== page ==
Setbacks will happen. There will be days where you may be mentally or physically exhausted. Days when the rehab and exercises you did last week, you may not be able to do the following week. There will be days of sickness, other injuries or just time where life gets in the way. It’s important to know that it’s ok, and to have a backup plan. Put yourself in control and just do Plan B. Set goals and envisage success.

6. Stay positive

This by far, is one of the important points, which is why I have left it to last. “In time, this too shall pass.” A positive mind can achieve anything. So stay positive and you will get through this, stronger than ever! 

Consider your psychological wellbeing in the recovery process during and after injury. Stay positive and focused on the end result, and in turn, you will have a better chance of returning to the sport you love. It may not seem like it at the time, but injury has the opportunity to allow us to refocus on our goals. It mentally prepares us for future hurdles and setbacks. Gives us the drive to achieve things we didn’t think were possible. And, it allows us to grow and be proud of our achievements and what we have overcome.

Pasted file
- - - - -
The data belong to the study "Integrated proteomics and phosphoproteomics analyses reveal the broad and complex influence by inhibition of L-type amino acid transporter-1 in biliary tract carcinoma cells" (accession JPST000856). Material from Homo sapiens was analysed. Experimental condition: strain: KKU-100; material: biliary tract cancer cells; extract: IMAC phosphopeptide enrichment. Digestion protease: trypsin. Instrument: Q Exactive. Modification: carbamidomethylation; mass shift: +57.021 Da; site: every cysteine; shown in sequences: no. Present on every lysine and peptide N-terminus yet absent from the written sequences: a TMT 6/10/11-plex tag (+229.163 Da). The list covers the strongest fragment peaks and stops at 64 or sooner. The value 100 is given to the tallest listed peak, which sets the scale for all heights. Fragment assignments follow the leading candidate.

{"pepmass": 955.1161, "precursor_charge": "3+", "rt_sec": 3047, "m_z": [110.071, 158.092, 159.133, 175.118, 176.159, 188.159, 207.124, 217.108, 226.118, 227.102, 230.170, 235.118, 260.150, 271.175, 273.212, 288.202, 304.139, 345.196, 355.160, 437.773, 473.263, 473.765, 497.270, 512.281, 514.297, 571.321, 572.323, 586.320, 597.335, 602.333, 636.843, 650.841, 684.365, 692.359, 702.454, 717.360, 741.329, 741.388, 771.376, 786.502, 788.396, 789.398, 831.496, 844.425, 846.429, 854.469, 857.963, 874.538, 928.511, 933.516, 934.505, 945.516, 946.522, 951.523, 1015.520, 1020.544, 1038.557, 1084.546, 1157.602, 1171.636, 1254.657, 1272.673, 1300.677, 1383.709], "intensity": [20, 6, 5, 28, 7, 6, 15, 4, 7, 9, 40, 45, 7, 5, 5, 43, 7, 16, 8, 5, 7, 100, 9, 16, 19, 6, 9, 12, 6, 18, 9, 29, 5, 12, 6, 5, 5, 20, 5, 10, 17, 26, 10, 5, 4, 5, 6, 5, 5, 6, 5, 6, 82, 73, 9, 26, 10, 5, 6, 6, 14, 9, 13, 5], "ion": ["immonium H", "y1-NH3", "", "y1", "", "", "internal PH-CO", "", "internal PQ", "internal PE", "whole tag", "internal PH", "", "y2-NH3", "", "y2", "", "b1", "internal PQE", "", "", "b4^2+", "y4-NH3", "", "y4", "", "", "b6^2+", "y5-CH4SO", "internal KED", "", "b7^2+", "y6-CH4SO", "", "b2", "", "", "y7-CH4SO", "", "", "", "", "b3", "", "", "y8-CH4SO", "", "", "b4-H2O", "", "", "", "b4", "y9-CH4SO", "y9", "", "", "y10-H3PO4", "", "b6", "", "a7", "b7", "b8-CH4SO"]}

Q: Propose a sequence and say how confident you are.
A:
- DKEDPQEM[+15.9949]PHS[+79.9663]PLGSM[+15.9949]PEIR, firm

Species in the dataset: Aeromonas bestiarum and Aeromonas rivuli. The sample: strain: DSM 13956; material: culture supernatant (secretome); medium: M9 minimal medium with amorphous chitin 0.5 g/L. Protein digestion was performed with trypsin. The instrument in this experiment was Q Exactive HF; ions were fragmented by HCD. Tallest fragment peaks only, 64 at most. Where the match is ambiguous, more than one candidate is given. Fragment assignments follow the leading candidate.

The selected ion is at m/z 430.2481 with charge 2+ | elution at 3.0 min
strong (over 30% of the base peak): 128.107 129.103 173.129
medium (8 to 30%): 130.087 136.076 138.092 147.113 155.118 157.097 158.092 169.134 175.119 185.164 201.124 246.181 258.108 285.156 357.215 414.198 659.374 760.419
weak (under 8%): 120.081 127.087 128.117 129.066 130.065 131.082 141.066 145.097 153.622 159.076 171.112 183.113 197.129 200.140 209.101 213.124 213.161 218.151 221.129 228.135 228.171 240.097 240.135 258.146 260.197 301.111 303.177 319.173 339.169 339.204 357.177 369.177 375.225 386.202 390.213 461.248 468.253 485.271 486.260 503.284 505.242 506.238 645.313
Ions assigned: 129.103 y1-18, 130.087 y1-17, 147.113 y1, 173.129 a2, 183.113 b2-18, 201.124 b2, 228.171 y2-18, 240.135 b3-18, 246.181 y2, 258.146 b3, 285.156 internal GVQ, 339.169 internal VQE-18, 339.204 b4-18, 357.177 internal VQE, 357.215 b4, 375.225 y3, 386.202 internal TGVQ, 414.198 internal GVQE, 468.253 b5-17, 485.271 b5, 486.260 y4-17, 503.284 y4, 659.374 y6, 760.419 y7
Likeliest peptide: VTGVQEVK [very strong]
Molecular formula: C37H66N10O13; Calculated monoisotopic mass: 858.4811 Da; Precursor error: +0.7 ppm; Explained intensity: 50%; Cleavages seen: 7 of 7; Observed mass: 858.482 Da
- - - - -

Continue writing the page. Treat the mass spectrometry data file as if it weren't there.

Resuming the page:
Remember, “Tough times don’t last, tough people do.”